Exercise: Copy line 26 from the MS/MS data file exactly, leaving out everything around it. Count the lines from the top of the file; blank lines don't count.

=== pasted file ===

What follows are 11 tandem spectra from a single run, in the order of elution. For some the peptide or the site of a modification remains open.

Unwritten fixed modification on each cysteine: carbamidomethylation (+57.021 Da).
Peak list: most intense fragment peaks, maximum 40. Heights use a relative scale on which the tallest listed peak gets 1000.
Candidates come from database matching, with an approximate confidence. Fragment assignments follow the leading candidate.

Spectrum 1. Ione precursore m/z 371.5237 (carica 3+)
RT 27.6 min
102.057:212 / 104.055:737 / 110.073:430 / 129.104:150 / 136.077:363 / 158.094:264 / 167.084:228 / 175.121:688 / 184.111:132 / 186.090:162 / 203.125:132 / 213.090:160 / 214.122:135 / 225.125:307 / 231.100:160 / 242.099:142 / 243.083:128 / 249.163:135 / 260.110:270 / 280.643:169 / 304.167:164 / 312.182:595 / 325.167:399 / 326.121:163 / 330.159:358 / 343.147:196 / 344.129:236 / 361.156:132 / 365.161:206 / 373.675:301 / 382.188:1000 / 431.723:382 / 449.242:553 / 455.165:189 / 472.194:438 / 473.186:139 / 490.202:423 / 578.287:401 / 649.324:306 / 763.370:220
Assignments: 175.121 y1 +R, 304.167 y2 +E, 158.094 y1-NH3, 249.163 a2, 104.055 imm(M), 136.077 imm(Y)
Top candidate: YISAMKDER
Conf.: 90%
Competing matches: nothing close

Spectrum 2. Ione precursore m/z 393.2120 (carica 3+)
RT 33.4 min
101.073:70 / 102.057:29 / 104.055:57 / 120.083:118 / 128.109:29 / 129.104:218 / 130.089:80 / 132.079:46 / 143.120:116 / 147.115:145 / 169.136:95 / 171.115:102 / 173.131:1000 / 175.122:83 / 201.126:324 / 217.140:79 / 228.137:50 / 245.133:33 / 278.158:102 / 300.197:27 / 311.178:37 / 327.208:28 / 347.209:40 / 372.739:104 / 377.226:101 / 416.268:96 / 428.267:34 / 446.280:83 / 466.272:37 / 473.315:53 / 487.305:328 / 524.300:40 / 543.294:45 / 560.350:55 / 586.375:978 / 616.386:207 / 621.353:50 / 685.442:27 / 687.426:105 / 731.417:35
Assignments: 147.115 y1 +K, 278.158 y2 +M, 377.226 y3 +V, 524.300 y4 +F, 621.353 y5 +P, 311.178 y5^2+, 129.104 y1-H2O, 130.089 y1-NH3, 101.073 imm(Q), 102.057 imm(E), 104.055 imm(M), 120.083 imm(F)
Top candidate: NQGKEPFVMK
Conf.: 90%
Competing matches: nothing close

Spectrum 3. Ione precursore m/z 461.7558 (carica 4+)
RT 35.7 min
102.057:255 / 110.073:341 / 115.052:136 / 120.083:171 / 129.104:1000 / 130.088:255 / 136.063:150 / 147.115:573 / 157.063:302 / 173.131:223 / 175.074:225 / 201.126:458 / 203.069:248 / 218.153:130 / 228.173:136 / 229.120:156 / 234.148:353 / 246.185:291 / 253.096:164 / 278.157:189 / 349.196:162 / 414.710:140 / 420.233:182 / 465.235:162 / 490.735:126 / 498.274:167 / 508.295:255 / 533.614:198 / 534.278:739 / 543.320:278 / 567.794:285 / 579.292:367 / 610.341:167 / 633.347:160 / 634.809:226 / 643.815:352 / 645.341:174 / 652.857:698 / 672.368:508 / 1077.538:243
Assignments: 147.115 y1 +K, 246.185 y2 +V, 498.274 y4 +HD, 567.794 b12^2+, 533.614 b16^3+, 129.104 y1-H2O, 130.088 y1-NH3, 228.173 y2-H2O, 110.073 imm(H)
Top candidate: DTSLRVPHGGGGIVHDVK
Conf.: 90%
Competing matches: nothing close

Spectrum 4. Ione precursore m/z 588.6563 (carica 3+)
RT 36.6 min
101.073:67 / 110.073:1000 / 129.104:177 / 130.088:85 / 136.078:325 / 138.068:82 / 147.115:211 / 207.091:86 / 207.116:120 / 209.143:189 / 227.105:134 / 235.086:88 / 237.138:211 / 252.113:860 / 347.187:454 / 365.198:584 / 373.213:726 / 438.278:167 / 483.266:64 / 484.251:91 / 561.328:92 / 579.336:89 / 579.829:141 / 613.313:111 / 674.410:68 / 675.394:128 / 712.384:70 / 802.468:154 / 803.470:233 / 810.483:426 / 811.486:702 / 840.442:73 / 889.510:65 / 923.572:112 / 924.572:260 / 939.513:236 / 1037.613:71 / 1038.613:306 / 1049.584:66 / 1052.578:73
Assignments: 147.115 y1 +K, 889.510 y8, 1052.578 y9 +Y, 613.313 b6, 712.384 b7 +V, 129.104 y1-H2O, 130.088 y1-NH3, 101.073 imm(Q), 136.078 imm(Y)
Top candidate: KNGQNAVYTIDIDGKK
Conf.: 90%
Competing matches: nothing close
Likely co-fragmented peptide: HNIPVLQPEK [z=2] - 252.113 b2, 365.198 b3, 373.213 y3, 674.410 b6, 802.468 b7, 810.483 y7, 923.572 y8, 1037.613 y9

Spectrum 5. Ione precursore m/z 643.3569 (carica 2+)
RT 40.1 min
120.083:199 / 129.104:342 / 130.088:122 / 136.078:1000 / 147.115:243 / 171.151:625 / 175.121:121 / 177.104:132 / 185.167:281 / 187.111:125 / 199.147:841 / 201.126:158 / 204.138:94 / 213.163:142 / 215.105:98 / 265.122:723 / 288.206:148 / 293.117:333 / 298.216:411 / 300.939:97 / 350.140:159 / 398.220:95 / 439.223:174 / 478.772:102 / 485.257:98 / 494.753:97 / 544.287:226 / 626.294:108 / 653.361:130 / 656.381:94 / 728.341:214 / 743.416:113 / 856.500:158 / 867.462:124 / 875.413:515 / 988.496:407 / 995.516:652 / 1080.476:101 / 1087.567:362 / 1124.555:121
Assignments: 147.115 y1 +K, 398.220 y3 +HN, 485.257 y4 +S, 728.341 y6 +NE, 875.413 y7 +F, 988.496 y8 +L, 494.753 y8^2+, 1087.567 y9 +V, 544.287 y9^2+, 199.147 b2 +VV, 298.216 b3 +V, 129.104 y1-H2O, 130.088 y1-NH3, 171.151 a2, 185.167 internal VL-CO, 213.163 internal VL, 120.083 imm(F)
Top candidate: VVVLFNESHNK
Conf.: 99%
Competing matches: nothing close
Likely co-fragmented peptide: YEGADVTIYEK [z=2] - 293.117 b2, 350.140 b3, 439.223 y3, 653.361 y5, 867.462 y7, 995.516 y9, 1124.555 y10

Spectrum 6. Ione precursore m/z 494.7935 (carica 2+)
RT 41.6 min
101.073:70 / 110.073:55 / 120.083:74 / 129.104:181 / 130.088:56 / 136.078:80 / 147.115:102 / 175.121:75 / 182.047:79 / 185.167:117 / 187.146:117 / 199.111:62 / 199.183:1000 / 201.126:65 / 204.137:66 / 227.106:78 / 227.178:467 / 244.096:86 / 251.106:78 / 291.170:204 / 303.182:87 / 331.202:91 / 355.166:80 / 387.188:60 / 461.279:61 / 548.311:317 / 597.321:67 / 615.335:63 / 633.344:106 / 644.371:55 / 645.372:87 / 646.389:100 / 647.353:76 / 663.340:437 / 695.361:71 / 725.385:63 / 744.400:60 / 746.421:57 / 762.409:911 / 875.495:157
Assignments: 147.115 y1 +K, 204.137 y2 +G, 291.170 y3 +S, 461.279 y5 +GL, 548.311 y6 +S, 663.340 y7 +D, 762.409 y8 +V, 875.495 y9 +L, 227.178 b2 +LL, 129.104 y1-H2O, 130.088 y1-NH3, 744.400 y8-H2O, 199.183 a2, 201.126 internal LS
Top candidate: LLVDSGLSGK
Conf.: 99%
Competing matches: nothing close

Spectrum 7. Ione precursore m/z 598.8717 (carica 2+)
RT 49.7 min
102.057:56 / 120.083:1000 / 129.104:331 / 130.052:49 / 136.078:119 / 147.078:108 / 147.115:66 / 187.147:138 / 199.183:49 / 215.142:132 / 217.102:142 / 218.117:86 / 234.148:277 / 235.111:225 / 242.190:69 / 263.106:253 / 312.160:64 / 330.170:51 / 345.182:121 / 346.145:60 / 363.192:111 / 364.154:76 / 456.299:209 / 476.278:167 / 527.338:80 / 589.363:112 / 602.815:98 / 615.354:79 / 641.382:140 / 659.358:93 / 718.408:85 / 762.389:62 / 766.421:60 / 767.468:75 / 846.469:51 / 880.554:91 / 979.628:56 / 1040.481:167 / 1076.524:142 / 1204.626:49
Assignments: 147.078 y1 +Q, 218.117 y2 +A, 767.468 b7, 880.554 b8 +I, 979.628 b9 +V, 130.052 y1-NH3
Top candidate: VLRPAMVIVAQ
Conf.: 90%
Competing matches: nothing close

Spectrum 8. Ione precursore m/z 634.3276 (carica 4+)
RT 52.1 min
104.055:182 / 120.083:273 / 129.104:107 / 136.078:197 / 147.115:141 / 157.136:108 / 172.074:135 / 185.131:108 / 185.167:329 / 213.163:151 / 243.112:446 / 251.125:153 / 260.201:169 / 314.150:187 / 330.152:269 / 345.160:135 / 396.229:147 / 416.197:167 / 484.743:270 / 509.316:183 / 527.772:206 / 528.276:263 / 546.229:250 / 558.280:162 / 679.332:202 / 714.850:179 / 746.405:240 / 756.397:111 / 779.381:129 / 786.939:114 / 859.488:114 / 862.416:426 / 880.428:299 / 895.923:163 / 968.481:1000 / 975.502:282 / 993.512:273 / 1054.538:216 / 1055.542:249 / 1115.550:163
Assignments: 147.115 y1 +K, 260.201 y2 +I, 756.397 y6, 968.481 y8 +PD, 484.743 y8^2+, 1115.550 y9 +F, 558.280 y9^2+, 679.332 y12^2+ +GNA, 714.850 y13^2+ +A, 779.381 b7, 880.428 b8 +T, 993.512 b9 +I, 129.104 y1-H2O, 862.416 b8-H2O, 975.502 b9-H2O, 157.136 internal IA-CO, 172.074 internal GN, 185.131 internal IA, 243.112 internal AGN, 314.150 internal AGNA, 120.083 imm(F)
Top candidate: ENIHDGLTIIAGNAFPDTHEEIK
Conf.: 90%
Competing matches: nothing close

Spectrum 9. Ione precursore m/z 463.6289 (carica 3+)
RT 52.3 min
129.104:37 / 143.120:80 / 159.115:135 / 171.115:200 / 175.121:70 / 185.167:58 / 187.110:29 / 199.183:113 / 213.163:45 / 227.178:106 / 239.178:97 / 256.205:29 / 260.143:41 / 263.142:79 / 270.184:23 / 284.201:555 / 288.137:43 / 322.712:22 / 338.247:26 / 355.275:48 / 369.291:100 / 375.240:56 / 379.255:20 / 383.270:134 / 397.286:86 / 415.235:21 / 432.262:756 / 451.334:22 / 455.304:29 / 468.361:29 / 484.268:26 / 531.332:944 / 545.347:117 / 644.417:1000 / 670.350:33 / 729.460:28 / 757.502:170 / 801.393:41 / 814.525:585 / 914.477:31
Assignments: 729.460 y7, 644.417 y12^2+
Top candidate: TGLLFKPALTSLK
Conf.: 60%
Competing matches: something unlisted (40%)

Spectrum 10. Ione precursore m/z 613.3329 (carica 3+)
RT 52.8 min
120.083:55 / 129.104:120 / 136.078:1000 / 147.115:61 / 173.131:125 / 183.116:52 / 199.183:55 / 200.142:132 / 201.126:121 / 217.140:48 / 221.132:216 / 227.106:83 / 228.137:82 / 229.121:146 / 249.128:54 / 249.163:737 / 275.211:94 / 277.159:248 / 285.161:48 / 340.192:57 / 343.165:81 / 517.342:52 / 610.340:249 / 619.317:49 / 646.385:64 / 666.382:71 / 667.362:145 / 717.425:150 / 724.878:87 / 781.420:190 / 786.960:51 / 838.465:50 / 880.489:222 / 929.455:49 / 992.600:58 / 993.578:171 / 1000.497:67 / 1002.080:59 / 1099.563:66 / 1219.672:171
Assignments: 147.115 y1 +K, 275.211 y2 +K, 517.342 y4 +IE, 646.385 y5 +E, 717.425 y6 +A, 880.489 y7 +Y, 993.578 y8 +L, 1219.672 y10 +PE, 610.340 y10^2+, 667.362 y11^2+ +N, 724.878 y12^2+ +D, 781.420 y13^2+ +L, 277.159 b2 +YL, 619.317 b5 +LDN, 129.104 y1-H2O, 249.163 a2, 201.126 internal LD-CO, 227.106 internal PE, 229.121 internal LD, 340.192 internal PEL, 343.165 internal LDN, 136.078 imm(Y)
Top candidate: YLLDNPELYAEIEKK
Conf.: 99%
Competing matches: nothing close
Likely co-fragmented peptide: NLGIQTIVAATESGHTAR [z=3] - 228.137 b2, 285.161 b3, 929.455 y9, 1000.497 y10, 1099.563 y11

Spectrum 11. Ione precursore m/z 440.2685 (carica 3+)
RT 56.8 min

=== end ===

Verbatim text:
Spectrum 4. Ione precursore m/z 588.6563 (carica 3+)